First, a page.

Though a contradiction of interests may be apparent, as Paris enabled Libya’s latest conflict and is now sponsoring peace initiatives, France is acting competitively to ensure it can become a dominant actor in the country’s political process.

Economic and Geopolitical Interests

France’s desired patronage of these countries’ futures also comes with political and economic benefits. The Baghdad Conference on Partnership and Cooperation, held on August 28, saw France aiming to assert itself as “a partner to the Iraqi government in its concerns and a sponsor of Iraq’s regional and international interests,” according to an Iraqi official.

On September 7, Iraq’s oil ministry announced Baghdad struck a deal with the French oil giant Total Energy, worth $27 billion, including $10 billion in infrastructure, which will later allow the financing of a second stage of investments worth $17 billion.

France’s support of Libya’s stability and building ties with key political actors also ensures that French companies can operate there freely. In June, representatives of Medef (Mouvement des Entreprises de France), France’s largest employer federation, met with leading Libyan officials including Mohamed Dbeibah, Libya’s interim Prime Minister, to discuss talks over reconstruction. Prior to that, Total started new talks with Libya’s transitional government in November 2020, to re-develop the country’s oil fields.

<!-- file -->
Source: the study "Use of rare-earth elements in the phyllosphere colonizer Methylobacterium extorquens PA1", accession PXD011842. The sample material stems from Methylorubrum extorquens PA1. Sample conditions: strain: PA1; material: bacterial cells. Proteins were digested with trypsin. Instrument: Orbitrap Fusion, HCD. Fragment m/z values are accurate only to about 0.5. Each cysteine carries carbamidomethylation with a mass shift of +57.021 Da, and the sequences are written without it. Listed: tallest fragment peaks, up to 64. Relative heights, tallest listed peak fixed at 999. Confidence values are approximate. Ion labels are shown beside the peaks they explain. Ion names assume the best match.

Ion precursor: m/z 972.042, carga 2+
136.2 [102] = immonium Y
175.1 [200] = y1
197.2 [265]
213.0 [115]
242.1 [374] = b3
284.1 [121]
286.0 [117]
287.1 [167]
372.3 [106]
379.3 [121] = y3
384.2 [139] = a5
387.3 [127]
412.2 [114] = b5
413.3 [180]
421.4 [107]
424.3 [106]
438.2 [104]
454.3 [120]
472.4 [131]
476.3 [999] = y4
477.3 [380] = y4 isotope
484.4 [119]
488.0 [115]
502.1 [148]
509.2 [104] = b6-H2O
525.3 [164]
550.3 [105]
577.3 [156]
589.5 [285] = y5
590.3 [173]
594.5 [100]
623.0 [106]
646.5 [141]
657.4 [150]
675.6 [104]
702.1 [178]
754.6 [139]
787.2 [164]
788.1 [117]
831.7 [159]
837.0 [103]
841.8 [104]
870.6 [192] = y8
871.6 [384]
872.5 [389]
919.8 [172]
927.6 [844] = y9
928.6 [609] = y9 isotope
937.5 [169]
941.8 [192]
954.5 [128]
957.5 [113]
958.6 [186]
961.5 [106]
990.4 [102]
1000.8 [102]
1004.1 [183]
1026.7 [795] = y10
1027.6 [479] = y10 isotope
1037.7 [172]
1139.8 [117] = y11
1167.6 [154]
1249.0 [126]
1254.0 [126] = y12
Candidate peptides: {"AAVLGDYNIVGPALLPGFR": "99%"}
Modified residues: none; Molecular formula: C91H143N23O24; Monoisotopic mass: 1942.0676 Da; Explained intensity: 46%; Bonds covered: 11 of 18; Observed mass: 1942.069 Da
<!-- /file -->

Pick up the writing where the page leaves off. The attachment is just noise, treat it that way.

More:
Unremitting rivalry with Turkey is also a driving factor of France’s assertive regional politics.

Unremitting rivalry with Turkey is also a driving factor of France’s assertive regional politics. In 2020, Ankara’s intervention to repel Haftar’s offensive irked Macron and prompted France’s attempts to undermine it in both Libya and the Eastern Mediterranean. Turkey’s offer to help rebuild Libya also threatens Paris’ interests in the North African country.

Despite an apparent rapprochement between the two countries this year, France’s rivalry with Turkey continues to be apparent. As France faced another diplomatic spat with Algeria recently, after Macron suggested that Algeria was never a nation before France colonized it, he alleged that “Turkish propaganda” was behind Algeria’s opposition to France.

Clearly, France’s foreign policy objectives not only aim to advance its soft power and geopolitical influence, but also act in defiance of its perceived rivals. Yet Paris’ agenda of intervention and saviorism for its own personal gain does not bear peoples of the region at its forefront.

While it is indeed important to provide security in countries like Libya and Iraq, which have experienced conflict and instability, France should ensure its foreign policy alignment is consistent with the efforts of the United Nations to support genuine stability in these countries. 


Jonathan Fenton-Harvey is a journalist and researcher focusing on conflict and geopolitics in the Middle East and North Africa region. He has particularly covered Gulf issues and Western foreign policy in the region, having delivered numerous talks and articles on these topics. He has been published in Carnegie Endowment, Middle East Eye, the New Arab, TRT World and many others. He has also worked for Al Sharq Forum, where he mostly researched the UAE’s regional foreign policy. A graduate of the University of Exeter, Jonathan studied History and Middle East Studies.